Book Club is a monthly ritual of personal growth and connectivity at Lunya. It began as an exercise amongst the Lunya team. They loved it so much that it quickly expanded to include nearby companies, and has now grown into a fantastic opportunity for them to engage with their broader community.

To take this ritual to the next level, we've partnered with Lunya to bring you Books Before Bed, a thoughtfully curated monthly read that will challenge you to put down the cell phone and use your time before bed to think deeply.

You can now join the Lunya Book Club wherever you are by reading our monthly pick right along with us. Follow @lunya + @strandbookstore and make sure to visit the Lunya blog for the latest Books Before Bed updates.

*If you're local to NY, please visit us in The Bedroom NY for Books Before Bed IRL, where Strand will facilitate a monthly discussion (with a nightcap, of course) on the current read.



Book of the Month

My Year of Rest and Relaxation

by Ottessa Moshfegh

From one of our boldest, most celebrated new literary voices, a novel about a young woman’s efforts to duck the ills of the world by embarking on an extended hibernation with the help of one of the worst psychiatrists in the annals of literature and the battery of medicines she prescribes.

Our narrator should be happy, shouldn’t she? She’s young, thin, pretty, a recent Columbia graduate, works an easy job at a hip art gallery, lives in an apartment on the Upper East Side of Manhattan paid for, like the rest of her needs, by her inheritance. But there is a dark and vacuous hole in her heart, and it isn’t just the loss of her parents, or the way her Wall Street boyfriend treats her, or her sadomasochistic relationship with her best friend, Reva. It’s the year 2000 in a city aglitter with wealth and possibility; what could be so terribly wrong?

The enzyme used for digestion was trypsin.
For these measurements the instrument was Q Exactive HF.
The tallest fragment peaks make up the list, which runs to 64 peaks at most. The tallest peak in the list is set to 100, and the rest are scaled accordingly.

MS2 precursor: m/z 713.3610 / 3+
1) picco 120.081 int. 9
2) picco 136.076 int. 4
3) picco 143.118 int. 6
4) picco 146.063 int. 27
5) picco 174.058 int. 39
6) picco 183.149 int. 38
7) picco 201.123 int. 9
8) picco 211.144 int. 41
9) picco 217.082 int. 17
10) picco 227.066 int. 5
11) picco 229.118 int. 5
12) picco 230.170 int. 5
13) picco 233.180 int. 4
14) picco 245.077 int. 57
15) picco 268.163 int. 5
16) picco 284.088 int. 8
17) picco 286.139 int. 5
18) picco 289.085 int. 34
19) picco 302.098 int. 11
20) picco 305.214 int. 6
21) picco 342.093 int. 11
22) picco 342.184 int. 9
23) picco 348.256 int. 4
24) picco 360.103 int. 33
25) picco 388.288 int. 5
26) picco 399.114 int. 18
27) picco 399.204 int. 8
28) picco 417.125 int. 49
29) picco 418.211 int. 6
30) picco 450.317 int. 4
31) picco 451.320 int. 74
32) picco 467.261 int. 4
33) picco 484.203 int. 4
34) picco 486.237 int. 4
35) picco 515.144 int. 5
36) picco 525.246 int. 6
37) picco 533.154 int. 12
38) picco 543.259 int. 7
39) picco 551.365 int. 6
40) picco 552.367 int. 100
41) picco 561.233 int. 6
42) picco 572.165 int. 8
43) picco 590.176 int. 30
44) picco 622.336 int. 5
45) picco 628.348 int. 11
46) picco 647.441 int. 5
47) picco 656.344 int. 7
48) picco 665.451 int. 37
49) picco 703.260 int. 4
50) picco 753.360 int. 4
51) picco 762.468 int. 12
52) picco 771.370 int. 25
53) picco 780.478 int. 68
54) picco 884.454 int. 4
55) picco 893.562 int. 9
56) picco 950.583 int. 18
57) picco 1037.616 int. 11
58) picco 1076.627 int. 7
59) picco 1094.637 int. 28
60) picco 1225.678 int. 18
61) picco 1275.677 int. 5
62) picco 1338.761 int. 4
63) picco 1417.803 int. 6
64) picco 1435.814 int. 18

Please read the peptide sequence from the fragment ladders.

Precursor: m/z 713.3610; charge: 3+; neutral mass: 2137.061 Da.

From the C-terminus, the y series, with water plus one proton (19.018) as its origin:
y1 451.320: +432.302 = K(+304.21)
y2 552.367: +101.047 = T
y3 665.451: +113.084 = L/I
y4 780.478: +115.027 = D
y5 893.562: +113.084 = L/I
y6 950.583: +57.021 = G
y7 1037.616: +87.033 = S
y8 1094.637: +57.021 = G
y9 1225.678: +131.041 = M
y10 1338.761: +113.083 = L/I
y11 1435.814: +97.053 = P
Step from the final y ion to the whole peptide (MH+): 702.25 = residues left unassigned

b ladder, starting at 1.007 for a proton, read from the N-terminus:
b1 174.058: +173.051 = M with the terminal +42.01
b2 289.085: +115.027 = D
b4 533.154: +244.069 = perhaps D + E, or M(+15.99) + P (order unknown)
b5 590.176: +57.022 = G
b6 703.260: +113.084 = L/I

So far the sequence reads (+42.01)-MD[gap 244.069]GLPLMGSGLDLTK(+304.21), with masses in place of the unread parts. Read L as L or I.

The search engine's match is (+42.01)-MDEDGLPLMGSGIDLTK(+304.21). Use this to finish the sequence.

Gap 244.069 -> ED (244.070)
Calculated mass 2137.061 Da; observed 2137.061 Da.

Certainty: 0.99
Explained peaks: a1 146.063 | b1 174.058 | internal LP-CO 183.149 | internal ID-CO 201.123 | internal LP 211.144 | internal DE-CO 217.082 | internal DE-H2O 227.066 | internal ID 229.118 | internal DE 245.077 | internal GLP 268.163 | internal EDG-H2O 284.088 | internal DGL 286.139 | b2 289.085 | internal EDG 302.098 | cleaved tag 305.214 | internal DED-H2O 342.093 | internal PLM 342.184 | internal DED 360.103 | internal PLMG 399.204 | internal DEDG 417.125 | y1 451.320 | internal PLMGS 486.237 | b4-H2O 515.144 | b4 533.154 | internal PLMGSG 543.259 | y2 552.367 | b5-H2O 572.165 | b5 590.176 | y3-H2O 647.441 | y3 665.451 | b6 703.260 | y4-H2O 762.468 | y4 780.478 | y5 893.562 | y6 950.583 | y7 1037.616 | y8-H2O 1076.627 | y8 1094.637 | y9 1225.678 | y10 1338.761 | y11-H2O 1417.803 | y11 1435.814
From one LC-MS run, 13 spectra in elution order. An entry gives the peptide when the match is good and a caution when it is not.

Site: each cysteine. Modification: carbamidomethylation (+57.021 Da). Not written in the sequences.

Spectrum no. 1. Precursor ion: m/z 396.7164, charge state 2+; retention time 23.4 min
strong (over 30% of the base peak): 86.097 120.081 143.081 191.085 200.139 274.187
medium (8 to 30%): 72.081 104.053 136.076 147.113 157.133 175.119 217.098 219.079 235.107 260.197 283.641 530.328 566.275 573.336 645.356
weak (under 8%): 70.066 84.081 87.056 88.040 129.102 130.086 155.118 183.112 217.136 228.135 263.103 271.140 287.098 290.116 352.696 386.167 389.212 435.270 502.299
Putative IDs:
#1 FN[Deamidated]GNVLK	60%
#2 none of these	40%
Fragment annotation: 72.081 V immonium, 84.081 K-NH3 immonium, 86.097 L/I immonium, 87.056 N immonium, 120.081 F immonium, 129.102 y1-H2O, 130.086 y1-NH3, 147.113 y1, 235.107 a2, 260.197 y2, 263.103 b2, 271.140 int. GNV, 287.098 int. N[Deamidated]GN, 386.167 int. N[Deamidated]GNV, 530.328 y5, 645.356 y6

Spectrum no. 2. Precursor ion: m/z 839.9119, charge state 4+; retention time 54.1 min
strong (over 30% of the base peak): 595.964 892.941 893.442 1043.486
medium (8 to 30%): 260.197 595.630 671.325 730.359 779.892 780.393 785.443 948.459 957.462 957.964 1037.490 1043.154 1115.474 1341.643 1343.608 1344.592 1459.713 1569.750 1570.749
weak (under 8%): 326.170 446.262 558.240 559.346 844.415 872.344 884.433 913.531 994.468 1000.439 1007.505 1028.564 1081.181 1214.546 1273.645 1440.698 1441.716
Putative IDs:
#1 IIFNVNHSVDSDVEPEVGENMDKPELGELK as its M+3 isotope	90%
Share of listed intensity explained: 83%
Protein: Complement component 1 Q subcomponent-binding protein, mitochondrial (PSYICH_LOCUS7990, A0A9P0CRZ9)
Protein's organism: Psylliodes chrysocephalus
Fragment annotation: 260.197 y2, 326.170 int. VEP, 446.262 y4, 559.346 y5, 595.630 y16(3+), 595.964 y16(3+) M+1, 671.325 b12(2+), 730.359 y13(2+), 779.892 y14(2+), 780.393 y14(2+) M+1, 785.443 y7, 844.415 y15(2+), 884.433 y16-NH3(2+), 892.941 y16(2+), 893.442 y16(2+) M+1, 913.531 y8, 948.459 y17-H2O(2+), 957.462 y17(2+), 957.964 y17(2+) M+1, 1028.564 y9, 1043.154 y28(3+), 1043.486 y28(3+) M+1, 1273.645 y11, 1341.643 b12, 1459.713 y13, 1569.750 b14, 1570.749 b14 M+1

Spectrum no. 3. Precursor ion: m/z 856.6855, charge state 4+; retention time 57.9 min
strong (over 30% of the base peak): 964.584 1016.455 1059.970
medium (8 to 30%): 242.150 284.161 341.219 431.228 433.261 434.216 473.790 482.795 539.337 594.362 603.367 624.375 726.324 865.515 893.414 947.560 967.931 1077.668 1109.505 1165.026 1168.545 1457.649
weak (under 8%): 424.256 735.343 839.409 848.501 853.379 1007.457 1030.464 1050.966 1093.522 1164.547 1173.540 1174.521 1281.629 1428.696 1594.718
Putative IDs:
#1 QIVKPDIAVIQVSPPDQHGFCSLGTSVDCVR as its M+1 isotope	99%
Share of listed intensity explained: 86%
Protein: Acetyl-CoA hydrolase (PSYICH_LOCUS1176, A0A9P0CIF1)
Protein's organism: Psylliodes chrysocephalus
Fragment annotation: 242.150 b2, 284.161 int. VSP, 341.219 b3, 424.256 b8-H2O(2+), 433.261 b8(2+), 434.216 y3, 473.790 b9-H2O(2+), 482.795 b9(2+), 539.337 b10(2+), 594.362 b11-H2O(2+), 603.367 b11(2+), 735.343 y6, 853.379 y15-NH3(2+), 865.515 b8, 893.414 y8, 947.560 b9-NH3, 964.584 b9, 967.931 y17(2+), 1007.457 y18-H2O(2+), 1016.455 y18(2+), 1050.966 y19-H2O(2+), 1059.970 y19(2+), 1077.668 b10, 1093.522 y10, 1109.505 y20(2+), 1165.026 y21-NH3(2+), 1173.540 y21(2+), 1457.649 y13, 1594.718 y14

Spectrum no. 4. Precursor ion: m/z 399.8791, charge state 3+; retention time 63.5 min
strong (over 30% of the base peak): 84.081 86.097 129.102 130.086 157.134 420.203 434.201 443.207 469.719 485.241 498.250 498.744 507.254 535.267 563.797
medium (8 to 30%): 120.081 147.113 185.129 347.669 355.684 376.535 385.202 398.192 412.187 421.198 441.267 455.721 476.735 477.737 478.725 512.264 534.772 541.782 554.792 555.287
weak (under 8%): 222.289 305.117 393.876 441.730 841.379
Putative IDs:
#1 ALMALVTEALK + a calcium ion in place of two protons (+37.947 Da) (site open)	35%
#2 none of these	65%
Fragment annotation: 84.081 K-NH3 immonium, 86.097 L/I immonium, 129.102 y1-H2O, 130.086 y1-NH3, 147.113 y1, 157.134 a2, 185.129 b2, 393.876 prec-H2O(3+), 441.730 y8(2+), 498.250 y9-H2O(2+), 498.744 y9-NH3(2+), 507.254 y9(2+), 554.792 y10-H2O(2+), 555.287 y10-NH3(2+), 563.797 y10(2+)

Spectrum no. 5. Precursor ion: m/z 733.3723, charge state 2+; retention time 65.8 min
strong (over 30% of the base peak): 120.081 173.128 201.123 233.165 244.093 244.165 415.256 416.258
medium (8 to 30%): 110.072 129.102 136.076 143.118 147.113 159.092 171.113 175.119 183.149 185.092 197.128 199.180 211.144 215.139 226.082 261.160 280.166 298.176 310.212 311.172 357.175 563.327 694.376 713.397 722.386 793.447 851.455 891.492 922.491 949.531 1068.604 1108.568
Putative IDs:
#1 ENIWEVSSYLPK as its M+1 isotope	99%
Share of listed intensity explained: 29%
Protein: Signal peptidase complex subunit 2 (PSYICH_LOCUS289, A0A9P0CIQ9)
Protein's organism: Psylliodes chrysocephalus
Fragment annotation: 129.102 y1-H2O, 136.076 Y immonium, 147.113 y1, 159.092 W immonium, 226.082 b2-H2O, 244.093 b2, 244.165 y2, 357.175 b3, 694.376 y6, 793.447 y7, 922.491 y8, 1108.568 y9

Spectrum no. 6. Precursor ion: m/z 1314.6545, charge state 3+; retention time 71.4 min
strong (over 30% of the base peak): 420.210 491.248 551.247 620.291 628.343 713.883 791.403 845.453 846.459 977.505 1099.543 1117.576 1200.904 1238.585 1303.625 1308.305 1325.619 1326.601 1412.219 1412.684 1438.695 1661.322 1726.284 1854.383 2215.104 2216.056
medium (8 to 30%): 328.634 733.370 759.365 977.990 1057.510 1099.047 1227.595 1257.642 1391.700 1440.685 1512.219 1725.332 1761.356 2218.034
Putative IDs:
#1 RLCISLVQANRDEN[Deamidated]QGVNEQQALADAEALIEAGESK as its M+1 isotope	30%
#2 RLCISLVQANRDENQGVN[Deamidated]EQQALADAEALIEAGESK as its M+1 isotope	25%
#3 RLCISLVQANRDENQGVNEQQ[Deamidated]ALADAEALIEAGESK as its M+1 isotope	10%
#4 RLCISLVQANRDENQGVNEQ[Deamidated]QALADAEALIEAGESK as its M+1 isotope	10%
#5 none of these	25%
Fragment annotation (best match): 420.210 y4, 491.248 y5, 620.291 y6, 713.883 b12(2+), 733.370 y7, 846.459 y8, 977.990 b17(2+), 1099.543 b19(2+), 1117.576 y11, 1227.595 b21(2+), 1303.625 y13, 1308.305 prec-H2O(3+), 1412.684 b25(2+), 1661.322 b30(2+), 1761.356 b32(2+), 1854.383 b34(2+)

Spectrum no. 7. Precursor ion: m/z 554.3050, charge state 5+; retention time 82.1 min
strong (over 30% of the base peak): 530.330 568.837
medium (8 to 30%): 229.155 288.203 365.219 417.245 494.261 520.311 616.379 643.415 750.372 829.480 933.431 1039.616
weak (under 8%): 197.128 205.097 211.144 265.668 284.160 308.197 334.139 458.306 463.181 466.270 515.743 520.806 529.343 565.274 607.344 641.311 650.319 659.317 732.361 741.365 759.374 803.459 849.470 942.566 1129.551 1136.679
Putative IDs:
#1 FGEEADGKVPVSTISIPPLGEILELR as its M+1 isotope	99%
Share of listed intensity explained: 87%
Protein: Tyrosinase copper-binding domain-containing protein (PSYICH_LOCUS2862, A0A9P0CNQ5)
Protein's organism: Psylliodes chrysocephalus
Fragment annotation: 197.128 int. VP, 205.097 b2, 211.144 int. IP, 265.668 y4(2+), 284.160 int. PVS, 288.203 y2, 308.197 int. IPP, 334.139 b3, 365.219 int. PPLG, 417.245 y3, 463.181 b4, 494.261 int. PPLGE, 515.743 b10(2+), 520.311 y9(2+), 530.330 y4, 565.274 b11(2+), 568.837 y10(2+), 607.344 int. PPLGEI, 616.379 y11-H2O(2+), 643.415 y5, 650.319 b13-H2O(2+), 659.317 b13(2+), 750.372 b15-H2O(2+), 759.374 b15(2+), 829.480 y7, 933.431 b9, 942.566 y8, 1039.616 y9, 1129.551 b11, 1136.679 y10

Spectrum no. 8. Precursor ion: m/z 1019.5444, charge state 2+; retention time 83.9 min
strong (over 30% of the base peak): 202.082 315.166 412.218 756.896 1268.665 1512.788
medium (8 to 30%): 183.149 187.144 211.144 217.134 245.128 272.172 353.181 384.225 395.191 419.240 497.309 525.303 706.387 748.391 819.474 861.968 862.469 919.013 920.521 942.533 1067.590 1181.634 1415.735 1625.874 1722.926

My Year of Rest and Relaxation is a powerful answer to that question. Through the story of a year spent under the influence of a truly mad combination of drugs designed to heal our heroine from her alienation from this world, Moshfegh shows us how reasonable, even necessary, alienation can be. Both tender and blackly funny, merciless and compassionate, it is a showcase for the gifts of one of our major writers working at the height of her powers.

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